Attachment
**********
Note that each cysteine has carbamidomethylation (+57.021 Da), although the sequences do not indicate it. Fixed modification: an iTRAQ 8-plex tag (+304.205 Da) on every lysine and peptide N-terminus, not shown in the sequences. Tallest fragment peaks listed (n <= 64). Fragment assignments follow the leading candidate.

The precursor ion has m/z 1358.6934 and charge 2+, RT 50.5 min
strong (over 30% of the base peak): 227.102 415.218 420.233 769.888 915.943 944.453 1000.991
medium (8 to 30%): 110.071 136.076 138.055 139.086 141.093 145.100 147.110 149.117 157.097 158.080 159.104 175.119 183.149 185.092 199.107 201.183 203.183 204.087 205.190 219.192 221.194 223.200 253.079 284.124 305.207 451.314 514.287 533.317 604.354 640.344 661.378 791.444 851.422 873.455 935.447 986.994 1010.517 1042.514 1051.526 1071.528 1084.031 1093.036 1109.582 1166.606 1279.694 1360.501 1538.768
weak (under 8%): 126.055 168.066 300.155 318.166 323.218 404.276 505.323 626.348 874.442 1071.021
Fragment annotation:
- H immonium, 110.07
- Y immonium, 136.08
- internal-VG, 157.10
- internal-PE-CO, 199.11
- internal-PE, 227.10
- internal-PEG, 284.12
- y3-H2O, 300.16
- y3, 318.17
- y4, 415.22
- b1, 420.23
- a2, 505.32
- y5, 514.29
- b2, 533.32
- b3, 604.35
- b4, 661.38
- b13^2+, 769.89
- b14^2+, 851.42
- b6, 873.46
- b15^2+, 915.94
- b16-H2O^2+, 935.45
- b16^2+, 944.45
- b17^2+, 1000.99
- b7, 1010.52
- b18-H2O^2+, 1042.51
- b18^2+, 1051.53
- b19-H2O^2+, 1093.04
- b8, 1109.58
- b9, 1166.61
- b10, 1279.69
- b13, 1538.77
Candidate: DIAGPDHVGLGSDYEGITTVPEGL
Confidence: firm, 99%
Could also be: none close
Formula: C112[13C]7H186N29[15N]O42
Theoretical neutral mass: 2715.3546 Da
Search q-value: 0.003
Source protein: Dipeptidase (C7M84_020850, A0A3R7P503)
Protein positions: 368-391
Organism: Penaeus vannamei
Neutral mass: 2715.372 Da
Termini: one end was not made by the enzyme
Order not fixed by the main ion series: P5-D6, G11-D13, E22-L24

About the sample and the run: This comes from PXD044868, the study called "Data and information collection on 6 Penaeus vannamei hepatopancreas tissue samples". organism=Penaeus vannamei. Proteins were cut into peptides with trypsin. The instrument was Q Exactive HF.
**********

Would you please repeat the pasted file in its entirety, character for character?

Note that each cysteine has carbamidomethylation (+57.021 Da), although the sequences do not indicate it. Fixed modification: an iTRAQ 8-plex tag (+304.205 Da) on every lysine and peptide N-terminus, not shown in the sequences. Tallest fragment peaks listed (n <= 64). Fragment assignments follow the leading candidate.

The precursor ion has m/z 1358.6934 and charge 2+, RT 50.5 min
strong (over 30% of the base peak): 227.102 415.218 420.233 769.888 915.943 944.453 1000.991
medium (8 to 30%): 110.071 136.076 138.055 139.086 141.093 145.100 147.110 149.117 157.097 158.080 159.104 175.119 183.149 185.092 199.107 201.183 203.183 204.087 205.190 219.192 221.194 223.200 253.079 284.124 305.207 451.314 514.287 533.317 604.354 640.344 661.378 791.444 851.422 873.455 935.447 986.994 1010.517 1042.514 1051.526 1071.528 1084.031 1093.036 1109.582 1166.606 1279.694 1360.501 1538.768
weak (under 8%): 126.055 168.066 300.155 318.166 323.218 404.276 505.323 626.348 874.442 1071.021
Fragment annotation:
- H immonium, 110.07
- Y immonium, 136.08
- internal-VG, 157.10
- internal-PE-CO, 199.11
- internal-PE, 227.10
- internal-PEG, 284.12
- y3-H2O, 300.16
- y3, 318.17
- y4, 415.22
- b1, 420.23
- a2, 505.32
- y5, 514.29
- b2, 533.32
- b3, 604.35
- b4, 661.38
- b13^2+, 769.89
- b14^2+, 851.42
- b6, 873.46
- b15^2+, 915.94
- b16-H2O^2+, 935.45
- b16^2+, 944.45
- b17^2+, 1000.99
- b7, 1010.52
- b18-H2O^2+, 1042.51
- b18^2+, 1051.53
- b19-H2O^2+, 1093.04
- b8, 1109.58
- b9, 1166.61
- b10, 1279.69
- b13, 1538.77
Candidate: DIAGPDHVGLGSDYEGITTVPEGL
Confidence: firm, 99%
Could also be: none close
Formula: C112[13C]7H186N29[15N]O42
Theoretical neutral mass: 2715.3546 Da
Search q-value: 0.003
Source protein: Dipeptidase (C7M84_020850, A0A3R7P503)
Protein positions: 368-391
Organism: Penaeus vannamei
Neutral mass: 2715.372 Da
Termini: one end was not made by the enzyme
Order not fixed by the main ion series: P5-D6, G11-D13, E22-L24

About the sample and the run: This comes from PXD044868, the study called "Data and information collection on 6 Penaeus vannamei hepatopancreas tissue samples". organism=Penaeus vannamei. Proteins were cut into peptides with trypsin. The instrument was Q Exactive HF.